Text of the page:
This will not be an Anthony Bourdain exposé.  The staff was friendly and treated me well (letting me snitch a waffle fry or two from the customers plate before it went out) I did not encounter illicit sex or an excess of drugs or alcohol.  I find the word ‘excess’ to be pretty ambiguous and open to personal interpretation.   Actually the staff treated me well after they saw that I had some knife skills and was willing to be subservient to every single one of them.  I did learn that being a chef, being a chef who actually cares about doing his work well, is the damn hardest, most tiring job on earth – working from 10:00 in the morning till past midnight, no going out to pick up the dry cleaning, no surfing the web between phone calls.

I did get to wear honest to goodness ‘chef clothes’, that cool jacket and the pants.  I was a kid on Christmas morning.  But wow was the kitchen hot.  The prep room was in the basement and, while nowhere near a hell hole, it was the basement.  I used to have an office with windows looking out onto grass, trees and the sky.  One day I was sneezing, feeling a cold coming on and asked if there was a way in which they’d prefer that I sneeze so as not to ‘affect’ the food.  I was told, “bend over and sneeze low”.

 I did learn to bone a duck – after 8 or 10 tries – without having it look like some absolutely unrecognizable piece of road kill.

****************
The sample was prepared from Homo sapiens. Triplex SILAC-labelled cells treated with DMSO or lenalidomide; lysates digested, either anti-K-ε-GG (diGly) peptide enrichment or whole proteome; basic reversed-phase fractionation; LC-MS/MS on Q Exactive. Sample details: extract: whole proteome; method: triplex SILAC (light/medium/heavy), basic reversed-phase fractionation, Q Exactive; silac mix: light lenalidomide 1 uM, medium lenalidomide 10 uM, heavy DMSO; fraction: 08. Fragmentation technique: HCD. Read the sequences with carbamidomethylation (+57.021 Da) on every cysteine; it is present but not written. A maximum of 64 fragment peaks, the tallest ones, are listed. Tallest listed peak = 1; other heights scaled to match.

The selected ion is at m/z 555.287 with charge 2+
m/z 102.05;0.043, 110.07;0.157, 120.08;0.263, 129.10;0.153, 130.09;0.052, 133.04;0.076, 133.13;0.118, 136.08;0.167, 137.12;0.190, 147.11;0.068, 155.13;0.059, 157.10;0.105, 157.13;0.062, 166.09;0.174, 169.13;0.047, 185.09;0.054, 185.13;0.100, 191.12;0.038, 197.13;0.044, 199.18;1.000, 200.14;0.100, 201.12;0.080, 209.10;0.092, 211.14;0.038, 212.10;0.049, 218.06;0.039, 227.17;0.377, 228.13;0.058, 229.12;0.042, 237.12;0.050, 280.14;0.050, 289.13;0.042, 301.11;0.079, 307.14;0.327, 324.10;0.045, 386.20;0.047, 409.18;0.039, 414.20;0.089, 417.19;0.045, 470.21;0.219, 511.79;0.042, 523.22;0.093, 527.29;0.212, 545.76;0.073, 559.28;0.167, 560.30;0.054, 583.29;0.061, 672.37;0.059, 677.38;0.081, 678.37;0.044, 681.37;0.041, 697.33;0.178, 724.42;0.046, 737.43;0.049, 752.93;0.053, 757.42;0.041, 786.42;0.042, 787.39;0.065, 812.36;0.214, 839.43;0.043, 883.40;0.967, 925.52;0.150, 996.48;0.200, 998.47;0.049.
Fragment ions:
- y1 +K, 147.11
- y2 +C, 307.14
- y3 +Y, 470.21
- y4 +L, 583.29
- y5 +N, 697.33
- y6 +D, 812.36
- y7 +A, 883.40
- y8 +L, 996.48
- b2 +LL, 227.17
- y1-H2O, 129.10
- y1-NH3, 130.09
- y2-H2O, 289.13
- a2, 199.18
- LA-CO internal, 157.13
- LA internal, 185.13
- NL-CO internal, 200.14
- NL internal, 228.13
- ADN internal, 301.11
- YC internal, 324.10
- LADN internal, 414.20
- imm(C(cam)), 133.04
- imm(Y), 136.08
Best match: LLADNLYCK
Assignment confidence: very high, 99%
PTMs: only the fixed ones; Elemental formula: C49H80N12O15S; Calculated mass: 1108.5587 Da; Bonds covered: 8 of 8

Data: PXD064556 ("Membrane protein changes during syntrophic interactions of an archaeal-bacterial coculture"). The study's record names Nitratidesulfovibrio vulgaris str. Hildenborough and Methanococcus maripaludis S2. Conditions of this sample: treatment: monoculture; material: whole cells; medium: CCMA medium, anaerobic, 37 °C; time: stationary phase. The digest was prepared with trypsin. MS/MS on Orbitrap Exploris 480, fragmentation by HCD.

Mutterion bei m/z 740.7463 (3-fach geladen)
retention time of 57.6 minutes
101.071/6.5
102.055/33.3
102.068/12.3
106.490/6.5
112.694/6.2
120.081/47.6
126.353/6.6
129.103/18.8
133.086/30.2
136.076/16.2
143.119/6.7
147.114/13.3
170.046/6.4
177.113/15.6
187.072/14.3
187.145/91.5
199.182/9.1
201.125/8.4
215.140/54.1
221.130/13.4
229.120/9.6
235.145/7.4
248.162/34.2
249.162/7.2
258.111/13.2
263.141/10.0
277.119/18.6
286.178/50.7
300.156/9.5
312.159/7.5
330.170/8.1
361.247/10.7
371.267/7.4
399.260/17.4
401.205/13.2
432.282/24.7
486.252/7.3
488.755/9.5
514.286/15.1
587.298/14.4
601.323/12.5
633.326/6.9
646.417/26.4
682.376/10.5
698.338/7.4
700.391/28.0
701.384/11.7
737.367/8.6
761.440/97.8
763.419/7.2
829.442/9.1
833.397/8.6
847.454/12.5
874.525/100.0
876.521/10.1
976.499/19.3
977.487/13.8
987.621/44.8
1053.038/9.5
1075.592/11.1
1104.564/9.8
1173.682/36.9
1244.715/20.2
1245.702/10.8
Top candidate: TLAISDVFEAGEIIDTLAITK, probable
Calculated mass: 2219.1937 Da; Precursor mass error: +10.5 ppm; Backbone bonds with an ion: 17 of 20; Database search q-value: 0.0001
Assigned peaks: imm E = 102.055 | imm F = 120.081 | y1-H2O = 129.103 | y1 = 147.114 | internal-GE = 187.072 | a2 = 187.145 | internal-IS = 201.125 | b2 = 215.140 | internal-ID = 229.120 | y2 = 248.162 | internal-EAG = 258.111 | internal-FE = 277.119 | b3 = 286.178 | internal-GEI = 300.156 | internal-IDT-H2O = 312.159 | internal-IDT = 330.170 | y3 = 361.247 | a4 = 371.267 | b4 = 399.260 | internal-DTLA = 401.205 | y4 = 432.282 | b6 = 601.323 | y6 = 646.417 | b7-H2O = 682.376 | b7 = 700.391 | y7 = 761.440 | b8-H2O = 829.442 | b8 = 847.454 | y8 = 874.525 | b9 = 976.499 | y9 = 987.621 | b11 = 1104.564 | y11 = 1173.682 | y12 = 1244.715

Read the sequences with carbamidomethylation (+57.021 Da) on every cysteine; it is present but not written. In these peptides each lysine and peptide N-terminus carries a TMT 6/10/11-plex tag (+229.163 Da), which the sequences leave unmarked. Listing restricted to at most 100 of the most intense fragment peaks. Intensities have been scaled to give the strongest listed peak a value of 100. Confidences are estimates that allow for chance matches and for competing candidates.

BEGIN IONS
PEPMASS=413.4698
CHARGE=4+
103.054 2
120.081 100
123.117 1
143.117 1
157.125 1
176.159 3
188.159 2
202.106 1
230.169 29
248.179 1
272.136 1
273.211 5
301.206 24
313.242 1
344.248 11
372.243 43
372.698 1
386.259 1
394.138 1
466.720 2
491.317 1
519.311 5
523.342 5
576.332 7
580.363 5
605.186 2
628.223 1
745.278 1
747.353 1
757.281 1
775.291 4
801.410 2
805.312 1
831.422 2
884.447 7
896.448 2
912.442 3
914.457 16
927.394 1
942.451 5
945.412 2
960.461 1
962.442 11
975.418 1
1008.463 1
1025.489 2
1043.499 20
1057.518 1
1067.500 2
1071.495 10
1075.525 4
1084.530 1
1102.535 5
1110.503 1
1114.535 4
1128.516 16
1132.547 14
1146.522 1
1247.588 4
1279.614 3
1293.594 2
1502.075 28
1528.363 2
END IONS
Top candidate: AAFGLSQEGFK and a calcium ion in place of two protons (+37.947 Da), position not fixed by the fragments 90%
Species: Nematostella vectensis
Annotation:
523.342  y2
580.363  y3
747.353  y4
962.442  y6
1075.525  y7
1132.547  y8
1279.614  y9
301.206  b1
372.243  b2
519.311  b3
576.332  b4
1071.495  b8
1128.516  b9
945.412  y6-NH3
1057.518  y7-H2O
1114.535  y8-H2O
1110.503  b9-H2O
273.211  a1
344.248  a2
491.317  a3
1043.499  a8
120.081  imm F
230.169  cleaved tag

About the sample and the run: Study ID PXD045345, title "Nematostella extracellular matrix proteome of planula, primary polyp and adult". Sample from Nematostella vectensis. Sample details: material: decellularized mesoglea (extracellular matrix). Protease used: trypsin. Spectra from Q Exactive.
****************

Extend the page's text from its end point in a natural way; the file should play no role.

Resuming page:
I did learn that it takes a long time to clean up the stove at the end of service – the clean up beginning about 10:30 PM.  I would come home from the day, kiss the sleeping Bonnie, make a drink, sit on the couch in front of the television (it didn’t matter what was on) and fall asleep. 

I loved the family meals cooked by various members of the staff, when, at about 4:00 in the afternoon all of us would sit down together to eat before the onslaught of dinner.  I remember the rosemary chicken in particular.  I don’t know why, but that one dish in particular sticks in my mind. 

I am thrilled and proud to say that my knife skills were not derided (the duck being the exception to that – a mess for which I was thoroughly derided up-side my head), I managed not to drop or spill too much food on the floor, I did not overly salt anything, I did not incur the wrath of the service staff – in short – I did not make a pain in the ass fool of myself. 

I did learn, actually it was indelibly imprinted on my psyche by the volume and fury of Barry’s voice, that one, “DOES NOT THROW AWAY ANY FOODSTUFFS!!!!”